“The Twist of History:” Gasoline Is Very Useful
David Gelles, according to the NYT, is “a correspondent on the Climate desk,” suggesting, as James Freman writes in the WSJ, Gelles is at least open to the idea of inefficient transport.
Sure enough, Mr. Gelles reports in the Times’s Climate Forward newsletter that he’s had good experiences with Tesla and its charging network.
But he says his recent reservation for a Tesla rental wasn’t honored in Minneapolis and he got more than he bargained for when he accepted an all-electric Volvo C40 Recharge instead.
A Sad Tale
Mr. Gelles writes on how he found out the hard way that the nation’s EV infrastructure is “not ready for prime time.”
Mr Gelles’s destination was a farm 154 miles away near the South Dakota border, where he was researching a story on innovative farming practices.
Unlike my previous E.V. rentals, this would be a bit of a road trip, the kind of long drive through sparsely populated farmland that is a hallmark of American car culture.
The Volvo promised 200 miles in range. I figured I would find a charger along the way, then charge again on the way back. Wrong.
After two hours of driving, the Volvo’s battery was below 50 percent, so I used the car’s built-in software to find a Blink charging station not far ahead, in Clara City, Minn.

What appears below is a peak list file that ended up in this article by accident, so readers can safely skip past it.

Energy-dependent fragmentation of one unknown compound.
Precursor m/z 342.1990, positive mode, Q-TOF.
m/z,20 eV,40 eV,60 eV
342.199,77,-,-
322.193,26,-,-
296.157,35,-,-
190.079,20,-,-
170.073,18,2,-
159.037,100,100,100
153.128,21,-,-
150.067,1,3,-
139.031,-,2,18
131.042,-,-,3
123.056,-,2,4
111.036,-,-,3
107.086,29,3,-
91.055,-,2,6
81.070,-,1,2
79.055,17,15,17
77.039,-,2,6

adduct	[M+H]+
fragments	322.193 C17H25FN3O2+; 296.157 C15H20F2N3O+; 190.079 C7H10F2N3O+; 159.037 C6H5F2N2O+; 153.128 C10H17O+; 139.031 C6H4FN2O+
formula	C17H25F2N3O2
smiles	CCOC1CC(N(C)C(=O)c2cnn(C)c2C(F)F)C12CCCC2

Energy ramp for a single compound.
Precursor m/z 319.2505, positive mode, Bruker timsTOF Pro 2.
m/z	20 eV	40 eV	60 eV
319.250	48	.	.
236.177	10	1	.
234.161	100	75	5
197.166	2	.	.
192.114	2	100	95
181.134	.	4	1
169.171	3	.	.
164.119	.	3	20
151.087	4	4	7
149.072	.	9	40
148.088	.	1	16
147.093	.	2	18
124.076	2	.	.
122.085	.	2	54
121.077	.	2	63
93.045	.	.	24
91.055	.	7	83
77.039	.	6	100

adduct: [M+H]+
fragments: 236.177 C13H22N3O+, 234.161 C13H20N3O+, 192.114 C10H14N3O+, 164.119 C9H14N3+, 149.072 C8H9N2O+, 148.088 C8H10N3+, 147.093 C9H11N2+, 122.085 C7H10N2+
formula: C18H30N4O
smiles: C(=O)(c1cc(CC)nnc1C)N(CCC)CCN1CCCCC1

Upon arrival, I downloaded the Blink app on my iPhone and offered up my credit card details. Within moments, the Volvo told me it was charging.
A half an hour later, I glanced at the display to check the charging progress. I was dismayed to see that the battery had gained just 2 percent. The Blink charger not nearly as powerful as the Tesla Superchargers I had used previously, and the Volvo wouldn’t be fully charged until 1 a.m.
“That wouldn’t work,” reports Mr. Freeman, offering that the Timesman had an appointment to keep at the farm so he soon set off again but couldn’t find another charging station anywhere near his destination.
The frustrating experience ended with a tow truck and has inspired him to claim that the rental car company should warn people about the lack of charging stations.
But give Mr. Gelles credit for reporting on the limitations of electric vehicles and acknowledging:
I’m not blameless here. I should have considered the fact that I was driving deep into farm country before opting for an E.V., and I should have checked to make sure there were fast charging stations along the way.
For decades, numerous presidents have shoveled money at electric vehicles, continues Mr. Freeman.
But it seems that consumers who plan long journeys are still having trouble getting over that little twist of history.
This week Mike Colias reports for the Journal:
“General Motors is daelaaying the opening of a large electric-pickup-truck factory in Michigan, the latest sign that the auto industry’s enthusiasm around EVs is starting to wane as sales growth for these models slows…”
According to the Wall Street Journal: Ford is considering canceling a shift of factory production on its electric F-150 Lightning pickup as sales for that model wane.
Tesla’s vehicle deliveries are still growing, but at a slowing rate, despite steep price cuts across its lineup.